An exhibition of Chinese manhua, or comics, titled "Beijing, ten faces of one city," was launched at the Frankfurt Book Fair on October 14.
The exhibition, hosted by the German branch of the U.S. publishing house Tokyopop, showcases the works of ten manhua artists who present their impression of Beijing, the Chinese capital.
The exhibition showcases around 50 enlarged comics taken from the book Peking, ten faces of one city, which has recently been launched on the German market and contains, among others, works of manhua artists Ji An, Liang Yi, Liu Wei, Song Yang, Nie Jun and Cheng Cheng.
The themes of the comics range from the transformation of the city's old quarters, the selection of participants of the Olympic Games to environmental pollution and the difficulties of growing up in modern China, thus providing insights into the situation of the Chinese capital from a very personal and private viewpoint.
Dr. Joachim Kaps, the managing director of Tokyopop, said his company is eager to introduce Chinese Manhua to German readers.
"Germany already has a lot of Japanese manga enthusiasts. We very much hope to introduce Chinese manhua to the German market," he said.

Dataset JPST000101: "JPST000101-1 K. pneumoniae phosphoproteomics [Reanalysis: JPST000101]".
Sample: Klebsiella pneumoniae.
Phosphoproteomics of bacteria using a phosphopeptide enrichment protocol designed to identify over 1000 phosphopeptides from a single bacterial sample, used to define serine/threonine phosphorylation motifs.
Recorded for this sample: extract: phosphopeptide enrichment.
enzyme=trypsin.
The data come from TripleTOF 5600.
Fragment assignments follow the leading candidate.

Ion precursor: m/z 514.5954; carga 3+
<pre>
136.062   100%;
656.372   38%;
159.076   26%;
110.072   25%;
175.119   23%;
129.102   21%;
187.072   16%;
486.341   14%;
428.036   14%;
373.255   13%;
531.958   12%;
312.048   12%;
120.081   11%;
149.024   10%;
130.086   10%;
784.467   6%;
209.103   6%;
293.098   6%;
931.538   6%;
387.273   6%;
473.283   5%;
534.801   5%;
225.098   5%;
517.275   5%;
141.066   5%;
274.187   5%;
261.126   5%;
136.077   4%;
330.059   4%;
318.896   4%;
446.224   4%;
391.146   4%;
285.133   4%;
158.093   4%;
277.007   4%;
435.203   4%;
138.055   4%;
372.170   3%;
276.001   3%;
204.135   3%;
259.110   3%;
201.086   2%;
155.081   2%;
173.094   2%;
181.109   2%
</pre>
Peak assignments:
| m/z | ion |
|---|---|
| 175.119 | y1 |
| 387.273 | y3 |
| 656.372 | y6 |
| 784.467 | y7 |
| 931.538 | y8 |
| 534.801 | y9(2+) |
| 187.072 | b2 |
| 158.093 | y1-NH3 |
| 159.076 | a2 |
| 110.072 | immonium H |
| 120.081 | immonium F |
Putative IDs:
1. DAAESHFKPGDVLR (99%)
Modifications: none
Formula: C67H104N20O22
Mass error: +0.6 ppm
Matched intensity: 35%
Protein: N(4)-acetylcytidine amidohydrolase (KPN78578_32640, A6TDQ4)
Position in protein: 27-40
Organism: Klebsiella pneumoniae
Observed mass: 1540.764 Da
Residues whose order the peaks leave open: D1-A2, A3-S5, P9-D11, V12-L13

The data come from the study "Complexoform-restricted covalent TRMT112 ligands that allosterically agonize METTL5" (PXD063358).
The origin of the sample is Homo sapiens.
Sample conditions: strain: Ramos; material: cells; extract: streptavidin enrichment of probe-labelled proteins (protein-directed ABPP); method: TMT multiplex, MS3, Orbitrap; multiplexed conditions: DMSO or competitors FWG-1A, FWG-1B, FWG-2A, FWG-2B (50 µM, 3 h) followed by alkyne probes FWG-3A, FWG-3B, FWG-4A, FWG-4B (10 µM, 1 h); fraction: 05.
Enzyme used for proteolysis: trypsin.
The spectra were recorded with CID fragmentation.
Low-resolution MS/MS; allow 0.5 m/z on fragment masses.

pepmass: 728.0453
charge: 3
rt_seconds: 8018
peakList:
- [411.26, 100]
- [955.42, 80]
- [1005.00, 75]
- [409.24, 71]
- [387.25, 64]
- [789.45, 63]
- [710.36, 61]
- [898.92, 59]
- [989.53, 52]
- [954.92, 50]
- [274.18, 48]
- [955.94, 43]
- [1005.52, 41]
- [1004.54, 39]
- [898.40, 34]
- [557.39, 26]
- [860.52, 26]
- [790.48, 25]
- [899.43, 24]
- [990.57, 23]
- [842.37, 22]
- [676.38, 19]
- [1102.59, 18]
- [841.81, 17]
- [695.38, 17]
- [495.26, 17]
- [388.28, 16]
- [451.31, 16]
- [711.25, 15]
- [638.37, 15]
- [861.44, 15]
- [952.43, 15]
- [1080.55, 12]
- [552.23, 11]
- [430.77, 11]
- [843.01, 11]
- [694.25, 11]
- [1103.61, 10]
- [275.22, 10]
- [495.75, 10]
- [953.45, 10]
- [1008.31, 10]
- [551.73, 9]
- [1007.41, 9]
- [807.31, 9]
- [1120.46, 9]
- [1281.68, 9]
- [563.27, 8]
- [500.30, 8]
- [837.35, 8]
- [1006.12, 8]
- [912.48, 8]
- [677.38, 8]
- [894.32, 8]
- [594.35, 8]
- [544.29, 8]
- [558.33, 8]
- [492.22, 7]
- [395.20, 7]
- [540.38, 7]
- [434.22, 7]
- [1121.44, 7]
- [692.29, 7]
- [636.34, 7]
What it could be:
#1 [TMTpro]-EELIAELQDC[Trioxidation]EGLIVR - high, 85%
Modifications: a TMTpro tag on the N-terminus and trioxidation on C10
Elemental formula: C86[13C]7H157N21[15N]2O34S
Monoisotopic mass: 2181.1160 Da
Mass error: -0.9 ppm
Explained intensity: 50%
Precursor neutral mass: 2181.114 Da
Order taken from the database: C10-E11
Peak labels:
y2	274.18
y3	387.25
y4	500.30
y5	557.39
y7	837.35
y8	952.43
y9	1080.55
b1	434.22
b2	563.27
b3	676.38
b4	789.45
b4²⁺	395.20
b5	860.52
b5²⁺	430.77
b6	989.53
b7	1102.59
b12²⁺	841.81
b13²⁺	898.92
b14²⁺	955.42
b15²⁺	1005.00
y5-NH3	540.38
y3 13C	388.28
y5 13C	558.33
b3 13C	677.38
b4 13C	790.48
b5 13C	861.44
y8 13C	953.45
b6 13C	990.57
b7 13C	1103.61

Kaps revealed that his publishing house plans to launch further Chinese manhua books, like the works of Zhang Bin, known as Benjamin, and other Chinese artists.
Manhua has been the latest rage in China for the last few years, and slowly European readers have started to discover the new styles of Chinese manhua as well.
The Chinese expression manhua derives from the Japanese manga and uses the same characters, which, in Japanese, can be literally translated as "funny pictures."
Although manhua has been strongly influenced by the Japanese manga, the current manhua boom in China is not only due to the import of Japanese comics. China has its own comic tradition.
Even in the 1880s, the so-called lianhuanhua, palm-sized little booklets with picture stories and accompanying texts that were sold in market stalls, helped to provide affordable entertainment to the general public and were later used to promote religious and political ideas.
In addition, Chinese is a very symbolic language, just as Kaps pointed out: "Each (Chinese) character is individual, just like a little comic in itself. No wonder, Chinese are open to manhua and readily accept comics as part of modern literature."
Currently modern manhua has a distribution of about three million titles a month in China, but is expected to grow in the future.
The manhua show "Beijing, ten faces of one city" is going to last until October 18, the last day of the book fair.
(Xinhua News Agency October 15, 2009)